Robert B. Gibbs - Department of Philosophy - University of Toronto
The composers, Peter Ochs, Robert Gibbs, and Steven Kepnes, contemplate where Judaism has beenand where it is headed: on what basis will modern Jews now reason about the meaning of Jewish existence and the relevance of age-old Biblical traditions to the moral and social crises of the twenty-first century? The dialogues are further enriched by a set of responses from leading Jewish philosophers: Elliot R. Wolfson, Edith Wyschogrod, Almut Sh.
Thus, postmodern Jewish thinking is thinking about God, Jews, and the worldwith the texts of the Torahin the company of fellow seekers and believers. It utilizes the tools of philosophy, but without their modern premises. Moreover, this form of Jewish thinking provides resources for philosophically disciplined readings of scripture by Jews, Christians, and Moslems seeking alternatives to the reductive discourses of secular academia, on the one hand, and to antimodern religious fundamentalisms, on the other. Postmodern Jewish Philosophy aims to utilize rabbinic modes of thinking to provide a model for ethical and religious thought in the twenty-first century, one which moves beyond the dichotomy of relativism and imperialism and is simultaneously definite and pluralistic.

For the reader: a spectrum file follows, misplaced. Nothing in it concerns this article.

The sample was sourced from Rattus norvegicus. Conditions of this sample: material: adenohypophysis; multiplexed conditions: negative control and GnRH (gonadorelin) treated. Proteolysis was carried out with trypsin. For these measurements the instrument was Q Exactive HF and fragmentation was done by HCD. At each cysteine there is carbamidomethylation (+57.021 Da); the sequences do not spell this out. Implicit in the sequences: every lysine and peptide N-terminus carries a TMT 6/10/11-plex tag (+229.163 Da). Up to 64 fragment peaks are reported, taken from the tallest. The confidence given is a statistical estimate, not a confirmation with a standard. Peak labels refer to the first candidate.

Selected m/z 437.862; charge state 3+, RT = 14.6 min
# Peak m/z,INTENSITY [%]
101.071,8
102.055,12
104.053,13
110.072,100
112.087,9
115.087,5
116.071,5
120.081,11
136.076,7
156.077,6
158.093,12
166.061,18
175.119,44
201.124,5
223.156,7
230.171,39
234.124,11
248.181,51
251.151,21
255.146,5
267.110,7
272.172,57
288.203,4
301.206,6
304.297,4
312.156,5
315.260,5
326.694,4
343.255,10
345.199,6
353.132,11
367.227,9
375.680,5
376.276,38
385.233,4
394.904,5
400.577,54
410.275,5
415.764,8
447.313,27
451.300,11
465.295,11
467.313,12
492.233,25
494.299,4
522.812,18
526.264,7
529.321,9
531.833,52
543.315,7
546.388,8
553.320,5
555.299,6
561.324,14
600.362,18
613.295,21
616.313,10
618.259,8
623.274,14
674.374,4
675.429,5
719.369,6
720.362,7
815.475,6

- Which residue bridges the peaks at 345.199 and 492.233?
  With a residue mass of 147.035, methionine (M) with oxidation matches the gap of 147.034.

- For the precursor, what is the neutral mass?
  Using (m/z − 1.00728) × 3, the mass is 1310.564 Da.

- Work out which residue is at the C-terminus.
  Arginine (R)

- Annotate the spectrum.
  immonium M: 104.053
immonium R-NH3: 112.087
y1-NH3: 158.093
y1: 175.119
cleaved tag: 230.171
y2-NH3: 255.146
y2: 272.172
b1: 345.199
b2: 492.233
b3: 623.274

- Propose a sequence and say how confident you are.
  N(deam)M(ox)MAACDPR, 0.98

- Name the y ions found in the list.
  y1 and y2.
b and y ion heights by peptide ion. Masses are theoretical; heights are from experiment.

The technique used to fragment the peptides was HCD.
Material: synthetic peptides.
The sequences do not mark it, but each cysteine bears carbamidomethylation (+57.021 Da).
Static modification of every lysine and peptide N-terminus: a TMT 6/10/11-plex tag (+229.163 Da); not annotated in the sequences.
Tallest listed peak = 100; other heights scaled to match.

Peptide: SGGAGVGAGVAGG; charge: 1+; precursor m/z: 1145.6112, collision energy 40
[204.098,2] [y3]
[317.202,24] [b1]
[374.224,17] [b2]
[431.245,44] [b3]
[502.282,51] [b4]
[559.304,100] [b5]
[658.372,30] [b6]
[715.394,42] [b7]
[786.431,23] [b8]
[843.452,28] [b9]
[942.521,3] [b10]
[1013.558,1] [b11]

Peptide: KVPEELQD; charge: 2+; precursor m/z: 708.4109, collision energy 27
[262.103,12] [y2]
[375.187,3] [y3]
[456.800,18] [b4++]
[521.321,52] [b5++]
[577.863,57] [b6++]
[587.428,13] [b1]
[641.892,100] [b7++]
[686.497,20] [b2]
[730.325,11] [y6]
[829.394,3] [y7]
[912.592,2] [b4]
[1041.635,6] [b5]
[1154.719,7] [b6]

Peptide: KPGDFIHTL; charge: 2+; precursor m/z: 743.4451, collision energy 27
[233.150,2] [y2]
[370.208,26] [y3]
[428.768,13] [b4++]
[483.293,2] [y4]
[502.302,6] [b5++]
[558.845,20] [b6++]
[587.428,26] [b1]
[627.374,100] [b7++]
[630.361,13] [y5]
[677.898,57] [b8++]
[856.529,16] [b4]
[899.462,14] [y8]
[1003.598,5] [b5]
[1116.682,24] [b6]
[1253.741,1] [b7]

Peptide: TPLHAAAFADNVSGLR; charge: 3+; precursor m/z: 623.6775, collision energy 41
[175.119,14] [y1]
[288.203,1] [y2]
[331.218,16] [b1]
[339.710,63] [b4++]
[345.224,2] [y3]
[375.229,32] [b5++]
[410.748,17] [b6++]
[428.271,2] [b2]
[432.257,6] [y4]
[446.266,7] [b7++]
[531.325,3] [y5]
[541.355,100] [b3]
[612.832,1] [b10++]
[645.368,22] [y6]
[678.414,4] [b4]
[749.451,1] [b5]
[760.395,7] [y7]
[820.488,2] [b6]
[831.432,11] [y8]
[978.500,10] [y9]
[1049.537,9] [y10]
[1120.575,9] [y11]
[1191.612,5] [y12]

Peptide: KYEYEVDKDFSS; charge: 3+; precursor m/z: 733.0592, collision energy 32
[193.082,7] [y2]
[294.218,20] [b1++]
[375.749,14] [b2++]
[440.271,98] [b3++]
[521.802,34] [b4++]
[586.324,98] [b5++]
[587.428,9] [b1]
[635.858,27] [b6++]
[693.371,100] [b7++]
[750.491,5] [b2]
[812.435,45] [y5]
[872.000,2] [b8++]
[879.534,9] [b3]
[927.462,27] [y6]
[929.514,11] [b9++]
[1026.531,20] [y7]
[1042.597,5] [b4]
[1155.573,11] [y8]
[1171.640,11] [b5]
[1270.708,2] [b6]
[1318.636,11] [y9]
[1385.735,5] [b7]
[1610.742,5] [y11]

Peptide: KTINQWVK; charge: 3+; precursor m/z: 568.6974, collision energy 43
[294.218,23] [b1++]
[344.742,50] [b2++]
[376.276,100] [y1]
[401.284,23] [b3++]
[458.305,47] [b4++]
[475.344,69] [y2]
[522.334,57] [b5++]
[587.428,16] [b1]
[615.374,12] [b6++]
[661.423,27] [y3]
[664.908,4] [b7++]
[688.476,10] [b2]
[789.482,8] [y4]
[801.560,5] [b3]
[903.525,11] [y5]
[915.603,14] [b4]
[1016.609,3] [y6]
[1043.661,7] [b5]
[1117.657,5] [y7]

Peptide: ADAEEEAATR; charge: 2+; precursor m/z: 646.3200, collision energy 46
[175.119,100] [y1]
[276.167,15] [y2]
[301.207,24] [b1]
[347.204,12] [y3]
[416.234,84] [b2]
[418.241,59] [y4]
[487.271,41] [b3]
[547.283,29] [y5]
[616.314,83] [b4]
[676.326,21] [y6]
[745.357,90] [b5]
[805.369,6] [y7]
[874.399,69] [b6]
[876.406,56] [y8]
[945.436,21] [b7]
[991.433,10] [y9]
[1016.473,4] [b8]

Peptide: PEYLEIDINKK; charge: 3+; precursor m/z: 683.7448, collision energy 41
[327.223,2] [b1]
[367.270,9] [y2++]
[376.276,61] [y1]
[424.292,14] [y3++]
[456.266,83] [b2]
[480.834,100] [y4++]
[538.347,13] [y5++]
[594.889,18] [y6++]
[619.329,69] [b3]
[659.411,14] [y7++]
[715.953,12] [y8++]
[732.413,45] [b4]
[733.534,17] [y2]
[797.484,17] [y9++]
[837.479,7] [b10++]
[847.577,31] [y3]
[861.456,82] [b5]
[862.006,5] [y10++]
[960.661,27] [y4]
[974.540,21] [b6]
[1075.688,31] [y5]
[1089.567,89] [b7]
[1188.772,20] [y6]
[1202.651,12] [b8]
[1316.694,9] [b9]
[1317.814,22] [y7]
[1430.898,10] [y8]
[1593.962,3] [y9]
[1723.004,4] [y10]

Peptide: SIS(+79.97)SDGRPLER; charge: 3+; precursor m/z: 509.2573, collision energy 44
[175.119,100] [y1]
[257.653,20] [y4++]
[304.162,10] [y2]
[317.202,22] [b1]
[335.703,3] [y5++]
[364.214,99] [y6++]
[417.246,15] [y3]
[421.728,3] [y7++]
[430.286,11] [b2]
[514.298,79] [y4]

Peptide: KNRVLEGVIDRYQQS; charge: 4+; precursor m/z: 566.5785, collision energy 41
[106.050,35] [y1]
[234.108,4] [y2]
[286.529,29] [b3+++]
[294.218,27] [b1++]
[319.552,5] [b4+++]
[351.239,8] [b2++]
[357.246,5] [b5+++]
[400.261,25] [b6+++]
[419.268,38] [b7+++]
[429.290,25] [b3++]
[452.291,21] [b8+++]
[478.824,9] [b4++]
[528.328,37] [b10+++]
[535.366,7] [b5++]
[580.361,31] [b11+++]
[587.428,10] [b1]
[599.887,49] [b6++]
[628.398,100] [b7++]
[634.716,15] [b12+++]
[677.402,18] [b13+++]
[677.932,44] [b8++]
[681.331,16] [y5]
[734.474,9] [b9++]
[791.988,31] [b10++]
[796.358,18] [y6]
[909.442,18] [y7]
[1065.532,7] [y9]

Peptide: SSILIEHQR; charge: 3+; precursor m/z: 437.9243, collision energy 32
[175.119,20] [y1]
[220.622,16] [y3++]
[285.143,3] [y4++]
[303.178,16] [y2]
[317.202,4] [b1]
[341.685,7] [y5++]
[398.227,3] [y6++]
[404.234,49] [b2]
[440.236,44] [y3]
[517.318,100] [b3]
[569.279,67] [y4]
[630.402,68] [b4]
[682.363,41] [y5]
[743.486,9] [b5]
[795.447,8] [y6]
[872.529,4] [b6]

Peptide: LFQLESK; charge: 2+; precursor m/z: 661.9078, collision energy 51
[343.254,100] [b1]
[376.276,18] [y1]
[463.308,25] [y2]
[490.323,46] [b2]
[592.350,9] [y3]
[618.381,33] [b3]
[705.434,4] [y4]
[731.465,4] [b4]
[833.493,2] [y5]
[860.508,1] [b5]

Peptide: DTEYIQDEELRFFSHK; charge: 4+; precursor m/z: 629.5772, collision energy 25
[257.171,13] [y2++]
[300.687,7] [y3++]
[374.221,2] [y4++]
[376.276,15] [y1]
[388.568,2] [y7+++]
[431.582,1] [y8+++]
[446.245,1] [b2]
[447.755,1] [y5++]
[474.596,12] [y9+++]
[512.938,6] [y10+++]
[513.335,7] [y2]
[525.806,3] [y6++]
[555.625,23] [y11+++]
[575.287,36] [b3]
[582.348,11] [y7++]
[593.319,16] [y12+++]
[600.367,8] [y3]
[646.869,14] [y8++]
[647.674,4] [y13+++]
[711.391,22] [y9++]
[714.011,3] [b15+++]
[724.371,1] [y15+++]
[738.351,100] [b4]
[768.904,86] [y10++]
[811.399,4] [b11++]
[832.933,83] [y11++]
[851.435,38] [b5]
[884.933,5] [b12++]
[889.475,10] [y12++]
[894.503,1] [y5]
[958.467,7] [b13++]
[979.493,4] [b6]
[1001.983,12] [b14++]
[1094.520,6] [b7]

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Reasoning After Revelation. By Steven Kepnes. Edition 1st Edition.
Peter W. Ochs
First Published Imprint Routledge. More specifically, ethics is concerned with attending to others' questions and bearing responsibility for what they do. Gibbs builds this innovative case by exploring the implicit responsibilities in a broad range of human interactions, paying especially close attention to the signs that people give and receive as they relate to each other.
Why Ethics? The author discusses what he describes as the mutual responsibilities implicit in the actions of reasoning, mediating, and judging. He assesses the relationships among ethics, pragmatics, and Jewish philosophy. The book concludes by looking at the relation of memory and the immemorial, emphasizing the need to respond for past actions by confessing, seeking forgiveness, and making reconciliations.
In format, Gibbs adopts a Talmudic approach, interweaving brief citations from primary texts with his commentary.
Reasoning after Revelation: Dialogues in Postmodern Jewish Philosophy
Ranging over philosophy, literary theory, social theory, and historiography, this is an ambitious and provocative work that holds profound lessons for how we think about ethics and how we seek to live responsibly. Author of Correlations in Rosenzweig and Levinas and coauthor of Reasoning after Revelation: Dialogues in Postmodern Jewish Philosophy , he has written widely on questions of contemporary continental philosophy and its relations with Jewish thought.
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